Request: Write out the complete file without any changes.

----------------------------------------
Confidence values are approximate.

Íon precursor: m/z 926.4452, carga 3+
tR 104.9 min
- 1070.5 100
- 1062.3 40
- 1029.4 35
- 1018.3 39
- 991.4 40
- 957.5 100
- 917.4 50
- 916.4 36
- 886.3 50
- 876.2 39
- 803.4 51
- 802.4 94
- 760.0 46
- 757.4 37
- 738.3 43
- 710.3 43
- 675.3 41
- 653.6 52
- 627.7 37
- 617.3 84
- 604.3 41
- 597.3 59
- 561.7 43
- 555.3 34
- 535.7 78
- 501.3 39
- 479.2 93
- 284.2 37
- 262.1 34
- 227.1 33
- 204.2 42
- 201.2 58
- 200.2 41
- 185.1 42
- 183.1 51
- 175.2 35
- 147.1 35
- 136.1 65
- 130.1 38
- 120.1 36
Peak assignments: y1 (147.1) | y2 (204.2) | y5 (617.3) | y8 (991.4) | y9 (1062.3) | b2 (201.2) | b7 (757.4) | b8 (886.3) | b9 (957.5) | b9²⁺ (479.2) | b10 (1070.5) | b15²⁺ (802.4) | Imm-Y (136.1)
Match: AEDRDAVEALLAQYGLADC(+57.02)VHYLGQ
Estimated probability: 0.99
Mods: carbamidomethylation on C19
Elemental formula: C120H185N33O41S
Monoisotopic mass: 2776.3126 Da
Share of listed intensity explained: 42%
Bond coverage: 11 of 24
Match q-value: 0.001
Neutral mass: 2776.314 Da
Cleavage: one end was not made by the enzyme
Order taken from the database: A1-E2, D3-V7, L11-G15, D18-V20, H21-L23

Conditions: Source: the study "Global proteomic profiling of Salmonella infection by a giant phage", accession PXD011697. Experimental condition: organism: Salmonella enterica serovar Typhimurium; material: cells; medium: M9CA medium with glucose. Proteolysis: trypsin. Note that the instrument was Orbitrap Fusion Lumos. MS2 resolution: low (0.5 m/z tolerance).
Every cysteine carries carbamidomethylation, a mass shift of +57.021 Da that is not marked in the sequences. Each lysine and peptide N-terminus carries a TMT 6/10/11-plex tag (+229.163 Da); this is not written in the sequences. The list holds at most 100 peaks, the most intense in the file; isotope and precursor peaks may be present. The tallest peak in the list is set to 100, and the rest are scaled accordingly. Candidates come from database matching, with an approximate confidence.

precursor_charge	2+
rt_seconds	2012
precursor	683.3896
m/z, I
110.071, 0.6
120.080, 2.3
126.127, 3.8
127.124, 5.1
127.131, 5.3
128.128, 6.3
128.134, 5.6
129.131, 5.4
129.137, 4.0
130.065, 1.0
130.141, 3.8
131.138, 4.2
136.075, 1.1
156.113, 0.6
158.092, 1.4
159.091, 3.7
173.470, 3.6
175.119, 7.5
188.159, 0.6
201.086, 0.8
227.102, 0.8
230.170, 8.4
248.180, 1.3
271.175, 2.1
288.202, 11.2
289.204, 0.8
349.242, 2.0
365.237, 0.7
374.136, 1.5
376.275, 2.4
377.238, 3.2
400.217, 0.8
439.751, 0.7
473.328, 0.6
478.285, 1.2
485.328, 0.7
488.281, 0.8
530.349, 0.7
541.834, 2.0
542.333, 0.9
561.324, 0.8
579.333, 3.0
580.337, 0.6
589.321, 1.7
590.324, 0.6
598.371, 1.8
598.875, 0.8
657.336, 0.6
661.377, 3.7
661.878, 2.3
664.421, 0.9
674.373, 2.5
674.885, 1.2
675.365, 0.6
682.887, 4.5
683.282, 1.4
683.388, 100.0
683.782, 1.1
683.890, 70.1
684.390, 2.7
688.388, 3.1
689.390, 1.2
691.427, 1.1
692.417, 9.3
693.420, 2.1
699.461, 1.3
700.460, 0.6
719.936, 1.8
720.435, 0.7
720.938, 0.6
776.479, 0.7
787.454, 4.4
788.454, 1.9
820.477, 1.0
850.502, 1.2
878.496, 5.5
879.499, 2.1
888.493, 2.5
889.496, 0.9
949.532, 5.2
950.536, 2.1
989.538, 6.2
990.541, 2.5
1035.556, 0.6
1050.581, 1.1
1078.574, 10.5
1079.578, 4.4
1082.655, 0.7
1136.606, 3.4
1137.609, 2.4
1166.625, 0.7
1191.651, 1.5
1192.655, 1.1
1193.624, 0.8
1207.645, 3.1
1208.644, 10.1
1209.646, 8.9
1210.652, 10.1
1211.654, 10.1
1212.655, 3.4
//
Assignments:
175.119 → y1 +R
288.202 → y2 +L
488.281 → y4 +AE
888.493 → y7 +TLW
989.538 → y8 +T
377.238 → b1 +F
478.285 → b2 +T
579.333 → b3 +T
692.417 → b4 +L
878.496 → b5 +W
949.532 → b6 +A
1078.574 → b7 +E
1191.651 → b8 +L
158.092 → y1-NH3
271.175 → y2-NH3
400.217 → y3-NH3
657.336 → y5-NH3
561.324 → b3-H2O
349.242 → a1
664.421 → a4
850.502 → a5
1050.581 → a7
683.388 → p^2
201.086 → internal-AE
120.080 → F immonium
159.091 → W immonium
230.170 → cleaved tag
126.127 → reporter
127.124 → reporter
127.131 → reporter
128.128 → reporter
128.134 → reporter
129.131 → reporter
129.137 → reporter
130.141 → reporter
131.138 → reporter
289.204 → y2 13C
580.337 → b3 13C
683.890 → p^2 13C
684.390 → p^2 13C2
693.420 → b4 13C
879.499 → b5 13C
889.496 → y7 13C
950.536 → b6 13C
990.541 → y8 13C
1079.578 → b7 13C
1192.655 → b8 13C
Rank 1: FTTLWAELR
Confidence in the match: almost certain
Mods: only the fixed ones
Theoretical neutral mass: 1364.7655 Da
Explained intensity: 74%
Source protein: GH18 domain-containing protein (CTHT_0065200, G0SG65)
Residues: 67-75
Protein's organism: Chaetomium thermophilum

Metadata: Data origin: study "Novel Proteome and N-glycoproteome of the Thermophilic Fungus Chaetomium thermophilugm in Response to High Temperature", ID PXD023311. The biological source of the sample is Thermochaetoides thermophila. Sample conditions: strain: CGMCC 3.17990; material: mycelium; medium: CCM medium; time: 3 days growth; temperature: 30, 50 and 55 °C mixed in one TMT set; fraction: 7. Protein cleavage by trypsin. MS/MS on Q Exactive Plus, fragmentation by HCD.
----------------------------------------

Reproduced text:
Confidence values are approximate.

Íon precursor: m/z 926.4452, carga 3+
tR 104.9 min
- 1070.5 100
- 1062.3 40
- 1029.4 35
- 1018.3 39
- 991.4 40
- 957.5 100
- 917.4 50
- 916.4 36
- 886.3 50
- 876.2 39
- 803.4 51
- 802.4 94
- 760.0 46
- 757.4 37
- 738.3 43
- 710.3 43
- 675.3 41
- 653.6 52
- 627.7 37
- 617.3 84
- 604.3 41
- 597.3 59
- 561.7 43
- 555.3 34
- 535.7 78
- 501.3 39
- 479.2 93
- 284.2 37
- 262.1 34
- 227.1 33
- 204.2 42
- 201.2 58
- 200.2 41
- 185.1 42
- 183.1 51
- 175.2 35
- 147.1 35
- 136.1 65
- 130.1 38
- 120.1 36
Peak assignments: y1 (147.1) | y2 (204.2) | y5 (617.3) | y8 (991.4) | y9 (1062.3) | b2 (201.2) | b7 (757.4) | b8 (886.3) | b9 (957.5) | b9²⁺ (479.2) | b10 (1070.5) | b15²⁺ (802.4) | Imm-Y (136.1)
Match: AEDRDAVEALLAQYGLADC(+57.02)VHYLGQ
Estimated probability: 0.99
Mods: carbamidomethylation on C19
Elemental formula: C120H185N33O41S
Monoisotopic mass: 2776.3126 Da
Share of listed intensity explained: 42%
Bond coverage: 11 of 24
Match q-value: 0.001
Neutral mass: 2776.314 Da
Cleavage: one end was not made by the enzyme
Order taken from the database: A1-E2, D3-V7, L11-G15, D18-V20, H21-L23

Conditions: Source: the study "Global proteomic profiling of Salmonella infection by a giant phage", accession PXD011697. Experimental condition: organism: Salmonella enterica serovar Typhimurium; material: cells; medium: M9CA medium with glucose. Proteolysis: trypsin. Note that the instrument was Orbitrap Fusion Lumos. MS2 resolution: low (0.5 m/z tolerance).
Every cysteine carries carbamidomethylation, a mass shift of +57.021 Da that is not marked in the sequences. Each lysine and peptide N-terminus carries a TMT 6/10/11-plex tag (+229.163 Da); this is not written in the sequences. The list holds at most 100 peaks, the most intense in the file; isotope and precursor peaks may be present. The tallest peak in the list is set to 100, and the rest are scaled accordingly. Candidates come from database matching, with an approximate confidence.

precursor_charge	2+
rt_seconds	2012
precursor	683.3896
m/z, I
110.071, 0.6
120.080, 2.3
126.127, 3.8
127.124, 5.1
127.131, 5.3
128.128, 6.3
128.134, 5.6
129.131, 5.4
129.137, 4.0
130.065, 1.0
130.141, 3.8
131.138, 4.2
136.075, 1.1
156.113, 0.6
158.092, 1.4
159.091, 3.7
173.470, 3.6
175.119, 7.5
188.159, 0.6
201.086, 0.8
227.102, 0.8
230.170, 8.4
248.180, 1.3
271.175, 2.1
288.202, 11.2
289.204, 0.8
349.242, 2.0
365.237, 0.7
374.136, 1.5
376.275, 2.4
377.238, 3.2
400.217, 0.8
439.751, 0.7
473.328, 0.6
478.285, 1.2
485.328, 0.7
488.281, 0.8
530.349, 0.7
541.834, 2.0
542.333, 0.9
561.324, 0.8
579.333, 3.0
580.337, 0.6
589.321, 1.7
590.324, 0.6
598.371, 1.8
598.875, 0.8
657.336, 0.6
661.377, 3.7
661.878, 2.3
664.421, 0.9
674.373, 2.5
674.885, 1.2
675.365, 0.6
682.887, 4.5
683.282, 1.4
683.388, 100.0
683.782, 1.1
683.890, 70.1
684.390, 2.7
688.388, 3.1
689.390, 1.2
691.427, 1.1
692.417, 9.3
693.420, 2.1
699.461, 1.3
700.460, 0.6
719.936, 1.8
720.435, 0.7
720.938, 0.6
776.479, 0.7
787.454, 4.4
788.454, 1.9
820.477, 1.0
850.502, 1.2
878.496, 5.5
879.499, 2.1
888.493, 2.5
889.496, 0.9
949.532, 5.2
950.536, 2.1
989.538, 6.2
990.541, 2.5
1035.556, 0.6
1050.581, 1.1
1078.574, 10.5
1079.578, 4.4
1082.655, 0.7
1136.606, 3.4
1137.609, 2.4
1166.625, 0.7
1191.651, 1.5
1192.655, 1.1
1193.624, 0.8
1207.645, 3.1
1208.644, 10.1
1209.646, 8.9
1210.652, 10.1
1211.654, 10.1
1212.655, 3.4
//
Assignments:
175.119 → y1 +R
288.202 → y2 +L
488.281 → y4 +AE
888.493 → y7 +TLW
989.538 → y8 +T
377.238 → b1 +F
478.285 → b2 +T
579.333 → b3 +T
692.417 → b4 +L
878.496 → b5 +W
949.532 → b6 +A
1078.574 → b7 +E
1191.651 → b8 +L
158.092 → y1-NH3
271.175 → y2-NH3
400.217 → y3-NH3
657.336 → y5-NH3
561.324 → b3-H2O
349.242 → a1
664.421 → a4
850.502 → a5
1050.581 → a7
683.388 → p^2
201.086 → internal-AE
120.080 → F immonium
159.091 → W immonium
230.170 → cleaved tag
126.127 → reporter
127.124 → reporter
127.131 → reporter
128.128 → reporter
128.134 → reporter
129.131 → reporter
129.137 → reporter
130.141 → reporter
131.138 → reporter
289.204 → y2 13C
580.337 → b3 13C
683.890 → p^2 13C
684.390 → p^2 13C2
693.420 → b4 13C
879.499 → b5 13C
889.496 → y7 13C
950.536 → b6 13C
990.541 → y8 13C
1079.578 → b7 13C
1192.655 → b8 13C
Rank 1: FTTLWAELR
Confidence in the match: almost certain
Mods: only the fixed ones
Theoretical neutral mass: 1364.7655 Da
Explained intensity: 74%
Source protein: GH18 domain-containing protein (CTHT_0065200, G0SG65)
Residues: 67-75
Protein's organism: Chaetomium thermophilum

Metadata: Data origin: study "Novel Proteome and N-glycoproteome of the Thermophilic Fungus Chaetomium thermophilugm in Response to High Temperature", ID PXD023311. The biological source of the sample is Thermochaetoides thermophila. Sample conditions: strain: CGMCC 3.17990; material: mycelium; medium: CCM medium; time: 3 days growth; temperature: 30, 50 and 55 °C mixed in one TMT set; fraction: 7. Protein cleavage by trypsin. MS/MS on Q Exactive Plus, fragmentation by HCD.